Mohamed, Naashia (2013). The Challenge of Medium of Instruction: A View from Maldivian Schools, Current Issues in Language Planning. In the era of globalisation, language-in-education policies continue to present challenges as policy-makers across the globe aim to balance the emphasis given to students' first language and the pressing need for students to be proficient in English as the global "lingua franca" [Hanna, P. (2011). Gaining global perspective: Educational language policy and planning. "International Journal of Bilingual Education and Bilingualism," 14(6), 733-749]. Within this debate, the impact of the medium of instruction (MOI) on students' linguistic, cognitive and affective development has received much attention ([Tam, A. C. F. (2011). Does the switch of medium of instruction facilitate the language learning of students? A case study of Hong Kong from teachers' perspective. "Language & Education," 25(5), 399-417]). This study focuses on the case of the Maldives, a small Asian nation with its own unique language and homogeneous culture that adopted English as an MOI in an early partial immersion model half a century ago. Using a case study research design, it seeks to uncover the perspectives of students, educators and parents on the benefits and challenges of a policy that adopted a second language as the MOI in a monolingual, monocultural situation, without providing any options for gaining an education in the first language. The survey data indicate that while the need for students to be proficient in English is not disputed, questions are raised regarding its role as the MOI throughout a student's school education. Observational data from classrooms and analysis of instructional materials show the need for urgent reform of the language policy so as to promote students' linguistic diversity and enhance academic achievement. Policy changes that can foster student learning and satisfy language-based civil rights are recommended.   [More]  Descriptors: Instructional Materials, Civil Rights, Cognitive Development, Affective Behavior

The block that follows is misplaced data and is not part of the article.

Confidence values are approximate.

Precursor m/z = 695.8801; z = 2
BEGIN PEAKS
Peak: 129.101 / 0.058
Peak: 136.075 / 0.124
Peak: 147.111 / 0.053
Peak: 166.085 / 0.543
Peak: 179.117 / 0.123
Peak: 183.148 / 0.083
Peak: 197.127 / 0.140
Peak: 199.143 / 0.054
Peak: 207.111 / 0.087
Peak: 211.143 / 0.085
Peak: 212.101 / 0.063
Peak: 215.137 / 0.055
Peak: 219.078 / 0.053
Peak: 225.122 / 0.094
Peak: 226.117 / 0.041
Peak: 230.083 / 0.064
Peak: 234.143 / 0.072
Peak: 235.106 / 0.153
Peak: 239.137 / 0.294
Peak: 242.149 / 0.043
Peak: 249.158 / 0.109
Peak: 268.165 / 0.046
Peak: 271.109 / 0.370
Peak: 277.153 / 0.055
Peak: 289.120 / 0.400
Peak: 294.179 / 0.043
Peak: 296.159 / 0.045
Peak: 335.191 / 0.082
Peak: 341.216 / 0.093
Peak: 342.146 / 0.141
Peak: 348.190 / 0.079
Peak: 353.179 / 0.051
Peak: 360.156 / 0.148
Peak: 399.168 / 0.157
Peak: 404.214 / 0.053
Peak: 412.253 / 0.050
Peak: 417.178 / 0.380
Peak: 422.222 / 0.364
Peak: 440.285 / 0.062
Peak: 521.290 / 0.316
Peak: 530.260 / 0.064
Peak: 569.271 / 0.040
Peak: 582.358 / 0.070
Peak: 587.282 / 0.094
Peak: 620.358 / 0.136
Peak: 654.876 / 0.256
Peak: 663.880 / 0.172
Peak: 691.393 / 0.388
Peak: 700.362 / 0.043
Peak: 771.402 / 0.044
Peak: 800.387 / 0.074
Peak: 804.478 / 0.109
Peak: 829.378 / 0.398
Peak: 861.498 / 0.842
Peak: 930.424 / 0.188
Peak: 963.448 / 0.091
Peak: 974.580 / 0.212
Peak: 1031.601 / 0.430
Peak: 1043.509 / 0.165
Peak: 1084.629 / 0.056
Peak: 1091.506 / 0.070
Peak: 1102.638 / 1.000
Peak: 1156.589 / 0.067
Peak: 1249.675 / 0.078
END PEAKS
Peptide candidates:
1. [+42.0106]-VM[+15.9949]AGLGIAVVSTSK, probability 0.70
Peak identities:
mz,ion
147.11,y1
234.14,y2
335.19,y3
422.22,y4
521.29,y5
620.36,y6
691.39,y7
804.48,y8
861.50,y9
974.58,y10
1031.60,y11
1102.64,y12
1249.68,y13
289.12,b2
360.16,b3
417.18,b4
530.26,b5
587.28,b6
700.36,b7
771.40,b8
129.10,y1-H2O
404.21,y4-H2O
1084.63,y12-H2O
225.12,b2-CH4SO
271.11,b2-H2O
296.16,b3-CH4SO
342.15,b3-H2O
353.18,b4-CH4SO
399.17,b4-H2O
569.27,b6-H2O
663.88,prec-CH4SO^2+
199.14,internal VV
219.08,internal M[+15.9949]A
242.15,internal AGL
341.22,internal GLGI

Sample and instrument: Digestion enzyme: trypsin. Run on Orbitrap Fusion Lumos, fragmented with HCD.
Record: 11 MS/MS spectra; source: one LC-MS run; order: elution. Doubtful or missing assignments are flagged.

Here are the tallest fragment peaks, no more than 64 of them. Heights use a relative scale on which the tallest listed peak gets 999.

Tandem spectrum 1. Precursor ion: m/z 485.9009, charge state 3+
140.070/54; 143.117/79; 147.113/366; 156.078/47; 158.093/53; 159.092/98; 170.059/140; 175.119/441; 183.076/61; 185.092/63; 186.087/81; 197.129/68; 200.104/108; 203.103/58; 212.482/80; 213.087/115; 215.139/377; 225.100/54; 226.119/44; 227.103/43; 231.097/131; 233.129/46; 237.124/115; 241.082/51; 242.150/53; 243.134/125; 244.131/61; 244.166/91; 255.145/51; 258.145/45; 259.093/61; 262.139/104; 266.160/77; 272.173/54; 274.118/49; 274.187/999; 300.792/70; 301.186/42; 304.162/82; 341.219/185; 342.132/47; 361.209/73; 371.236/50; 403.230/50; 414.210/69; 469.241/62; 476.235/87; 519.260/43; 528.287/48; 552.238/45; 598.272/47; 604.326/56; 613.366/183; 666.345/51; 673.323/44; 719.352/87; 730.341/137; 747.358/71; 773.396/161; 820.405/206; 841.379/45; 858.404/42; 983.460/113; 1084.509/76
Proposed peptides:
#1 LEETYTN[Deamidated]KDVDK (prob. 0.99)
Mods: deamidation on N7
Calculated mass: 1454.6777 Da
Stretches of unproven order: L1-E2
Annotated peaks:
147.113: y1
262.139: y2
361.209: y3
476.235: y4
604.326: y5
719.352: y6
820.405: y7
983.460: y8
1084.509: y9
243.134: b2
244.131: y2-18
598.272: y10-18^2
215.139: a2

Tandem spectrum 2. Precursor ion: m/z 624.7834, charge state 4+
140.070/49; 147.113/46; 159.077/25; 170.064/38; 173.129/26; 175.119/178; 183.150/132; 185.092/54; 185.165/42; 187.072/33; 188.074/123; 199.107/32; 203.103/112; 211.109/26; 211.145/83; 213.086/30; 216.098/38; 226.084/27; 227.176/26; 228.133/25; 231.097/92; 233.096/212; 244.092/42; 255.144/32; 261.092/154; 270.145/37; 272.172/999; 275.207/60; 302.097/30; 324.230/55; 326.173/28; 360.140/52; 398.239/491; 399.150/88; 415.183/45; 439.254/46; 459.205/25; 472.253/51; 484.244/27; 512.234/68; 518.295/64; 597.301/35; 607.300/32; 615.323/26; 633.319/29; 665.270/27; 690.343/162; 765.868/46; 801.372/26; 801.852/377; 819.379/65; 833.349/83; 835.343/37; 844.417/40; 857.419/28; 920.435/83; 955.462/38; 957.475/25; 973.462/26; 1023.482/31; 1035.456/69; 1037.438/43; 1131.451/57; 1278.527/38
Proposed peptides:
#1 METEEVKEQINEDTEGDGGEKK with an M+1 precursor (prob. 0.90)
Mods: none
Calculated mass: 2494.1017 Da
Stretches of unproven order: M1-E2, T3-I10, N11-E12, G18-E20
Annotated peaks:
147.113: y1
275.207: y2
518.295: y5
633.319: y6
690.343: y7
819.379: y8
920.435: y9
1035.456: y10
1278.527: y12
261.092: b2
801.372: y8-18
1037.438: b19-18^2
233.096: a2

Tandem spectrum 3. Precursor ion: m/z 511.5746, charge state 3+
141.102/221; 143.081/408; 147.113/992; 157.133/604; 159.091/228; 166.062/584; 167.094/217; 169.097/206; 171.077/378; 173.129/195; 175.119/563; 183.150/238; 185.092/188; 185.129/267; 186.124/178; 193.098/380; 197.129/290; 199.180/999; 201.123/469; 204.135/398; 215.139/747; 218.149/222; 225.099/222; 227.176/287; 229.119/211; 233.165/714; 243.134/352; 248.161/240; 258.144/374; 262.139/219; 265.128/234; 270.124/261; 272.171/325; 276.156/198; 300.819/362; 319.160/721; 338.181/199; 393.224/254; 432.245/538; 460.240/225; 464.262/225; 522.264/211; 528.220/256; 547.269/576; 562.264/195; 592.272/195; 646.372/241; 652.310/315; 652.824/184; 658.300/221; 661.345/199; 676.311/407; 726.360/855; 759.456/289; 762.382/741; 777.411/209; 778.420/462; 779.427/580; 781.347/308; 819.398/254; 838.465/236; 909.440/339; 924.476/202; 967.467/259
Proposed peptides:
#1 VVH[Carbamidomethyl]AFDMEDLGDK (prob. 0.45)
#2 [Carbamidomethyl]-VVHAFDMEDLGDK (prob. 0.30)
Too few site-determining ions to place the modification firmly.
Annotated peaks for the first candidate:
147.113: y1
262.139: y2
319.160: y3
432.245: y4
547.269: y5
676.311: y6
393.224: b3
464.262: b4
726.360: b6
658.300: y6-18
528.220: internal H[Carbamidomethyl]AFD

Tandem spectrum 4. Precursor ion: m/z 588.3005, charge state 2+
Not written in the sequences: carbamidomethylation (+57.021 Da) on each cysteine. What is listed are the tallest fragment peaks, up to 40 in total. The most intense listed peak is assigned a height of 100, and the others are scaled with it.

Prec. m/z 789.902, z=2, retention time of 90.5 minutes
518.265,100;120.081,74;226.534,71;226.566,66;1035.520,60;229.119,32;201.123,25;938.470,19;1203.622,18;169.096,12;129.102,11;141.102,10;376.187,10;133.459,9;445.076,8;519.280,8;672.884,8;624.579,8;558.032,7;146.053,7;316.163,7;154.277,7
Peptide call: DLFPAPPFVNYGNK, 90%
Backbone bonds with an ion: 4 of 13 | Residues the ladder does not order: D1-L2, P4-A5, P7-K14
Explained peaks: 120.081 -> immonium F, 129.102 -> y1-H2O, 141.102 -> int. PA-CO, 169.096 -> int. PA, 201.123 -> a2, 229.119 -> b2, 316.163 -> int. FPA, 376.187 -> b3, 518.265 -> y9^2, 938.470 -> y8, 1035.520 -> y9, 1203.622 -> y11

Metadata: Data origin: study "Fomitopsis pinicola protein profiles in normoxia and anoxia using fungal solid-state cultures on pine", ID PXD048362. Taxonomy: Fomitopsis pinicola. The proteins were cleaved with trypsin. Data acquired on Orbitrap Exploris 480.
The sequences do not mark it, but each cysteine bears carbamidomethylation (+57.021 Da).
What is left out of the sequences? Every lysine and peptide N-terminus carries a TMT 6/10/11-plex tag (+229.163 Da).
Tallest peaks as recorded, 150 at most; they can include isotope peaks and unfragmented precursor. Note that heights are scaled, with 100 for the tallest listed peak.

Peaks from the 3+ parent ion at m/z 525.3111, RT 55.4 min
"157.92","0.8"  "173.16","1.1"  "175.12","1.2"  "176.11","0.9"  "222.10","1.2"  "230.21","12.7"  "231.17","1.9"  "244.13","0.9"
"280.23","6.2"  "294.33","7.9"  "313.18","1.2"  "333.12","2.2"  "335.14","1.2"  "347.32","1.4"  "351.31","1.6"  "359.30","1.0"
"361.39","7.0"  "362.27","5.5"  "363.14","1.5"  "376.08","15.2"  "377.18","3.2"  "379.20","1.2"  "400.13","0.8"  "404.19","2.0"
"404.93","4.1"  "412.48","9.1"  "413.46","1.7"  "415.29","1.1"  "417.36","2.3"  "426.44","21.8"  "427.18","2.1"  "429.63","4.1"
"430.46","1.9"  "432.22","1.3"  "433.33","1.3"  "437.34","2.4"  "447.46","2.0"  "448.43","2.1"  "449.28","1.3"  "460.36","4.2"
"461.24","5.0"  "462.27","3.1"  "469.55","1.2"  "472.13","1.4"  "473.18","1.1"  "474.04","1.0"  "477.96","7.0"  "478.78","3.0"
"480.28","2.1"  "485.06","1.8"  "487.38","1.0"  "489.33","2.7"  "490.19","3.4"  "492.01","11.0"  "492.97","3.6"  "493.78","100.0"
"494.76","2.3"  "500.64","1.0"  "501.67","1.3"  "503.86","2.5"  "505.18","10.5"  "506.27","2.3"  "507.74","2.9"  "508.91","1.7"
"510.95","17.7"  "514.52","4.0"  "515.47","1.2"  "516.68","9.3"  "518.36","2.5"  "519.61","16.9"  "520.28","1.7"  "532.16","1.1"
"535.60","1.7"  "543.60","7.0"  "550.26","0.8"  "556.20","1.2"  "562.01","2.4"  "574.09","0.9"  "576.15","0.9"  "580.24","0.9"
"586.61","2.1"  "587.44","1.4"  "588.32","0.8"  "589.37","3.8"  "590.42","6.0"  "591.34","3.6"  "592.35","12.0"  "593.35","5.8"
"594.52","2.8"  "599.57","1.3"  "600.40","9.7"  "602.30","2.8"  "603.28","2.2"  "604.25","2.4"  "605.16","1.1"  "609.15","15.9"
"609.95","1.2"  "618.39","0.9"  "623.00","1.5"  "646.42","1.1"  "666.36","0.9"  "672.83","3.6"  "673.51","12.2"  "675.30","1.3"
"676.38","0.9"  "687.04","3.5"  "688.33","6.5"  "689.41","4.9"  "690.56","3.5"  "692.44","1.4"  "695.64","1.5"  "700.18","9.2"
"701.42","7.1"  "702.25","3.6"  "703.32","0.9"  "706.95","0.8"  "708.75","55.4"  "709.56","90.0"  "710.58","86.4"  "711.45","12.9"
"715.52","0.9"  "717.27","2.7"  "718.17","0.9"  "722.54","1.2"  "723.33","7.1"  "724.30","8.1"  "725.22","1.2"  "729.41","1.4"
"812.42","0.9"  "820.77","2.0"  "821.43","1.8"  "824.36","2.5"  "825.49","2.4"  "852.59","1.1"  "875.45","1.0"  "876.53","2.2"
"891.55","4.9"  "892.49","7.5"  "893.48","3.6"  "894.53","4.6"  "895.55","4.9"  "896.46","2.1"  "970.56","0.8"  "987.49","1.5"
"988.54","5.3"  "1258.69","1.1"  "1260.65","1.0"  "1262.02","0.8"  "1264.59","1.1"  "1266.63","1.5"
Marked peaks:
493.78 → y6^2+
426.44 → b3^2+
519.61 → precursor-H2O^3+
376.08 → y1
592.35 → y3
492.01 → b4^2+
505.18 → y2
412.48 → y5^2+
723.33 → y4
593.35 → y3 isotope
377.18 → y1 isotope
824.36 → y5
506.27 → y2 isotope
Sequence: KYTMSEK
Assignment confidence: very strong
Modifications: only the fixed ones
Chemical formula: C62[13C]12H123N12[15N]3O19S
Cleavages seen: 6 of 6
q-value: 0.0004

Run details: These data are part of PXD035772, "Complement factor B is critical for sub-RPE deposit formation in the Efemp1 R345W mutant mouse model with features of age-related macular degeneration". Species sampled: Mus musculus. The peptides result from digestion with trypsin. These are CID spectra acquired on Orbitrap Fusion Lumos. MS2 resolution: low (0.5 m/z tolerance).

Cuero, Kimberley K.; Dworin, Joel E. (2007). Lessons from Jeniffer: Addressing Common Assumptions Regarding "Former" English- Language Learners, Voices from the Middle. This article draws attention to the ever-increasing population of middle level students who come from bilingual education programs and find themselves in our classrooms still learning to use English for academic purposes without the benefit of ESL or primary language supports. Authors Cuero and Dworin advocate for curriculum and teaching that values bilingualism and biliteracy development for students, and for programs whose goals and structures support those ends. They offer ways that teachers may better acknowledge the complexities of educating bilingual students and their specific needs, both in and out of school.   [More]  Descriptors: English for Academic Purposes, Bilingual Students, Bilingual Education, Bilingual Education Programs

McEwan, Patrick J.; Trowbridge, Marisol (2007). The Achievement of Indigenous Students in Guatemalan Primary Schools, International Journal of Educational Development. This paper analyses the difference in academic achievement between indigenous and nonindigenous children that attend rural primary schools in Guatemala. The gap ranges between 0.8 and 1 standard deviation in Spanish, and approximately half that in Mathematics. A decomposition procedure suggests that a relatively small portion of the achievement gap is explained by differences in the socioeconomic status of indigenous and nonindigenous families. Other results are consistent with the notion that school attributes play an important role in explaining the achievement gap. The paper discusses several explanations–such as the lack of bilingual education–that are consistent with the empirical findings.   [More]  Descriptors: Academic Achievement, Indigenous Populations, Foreign Countries, Educational Policy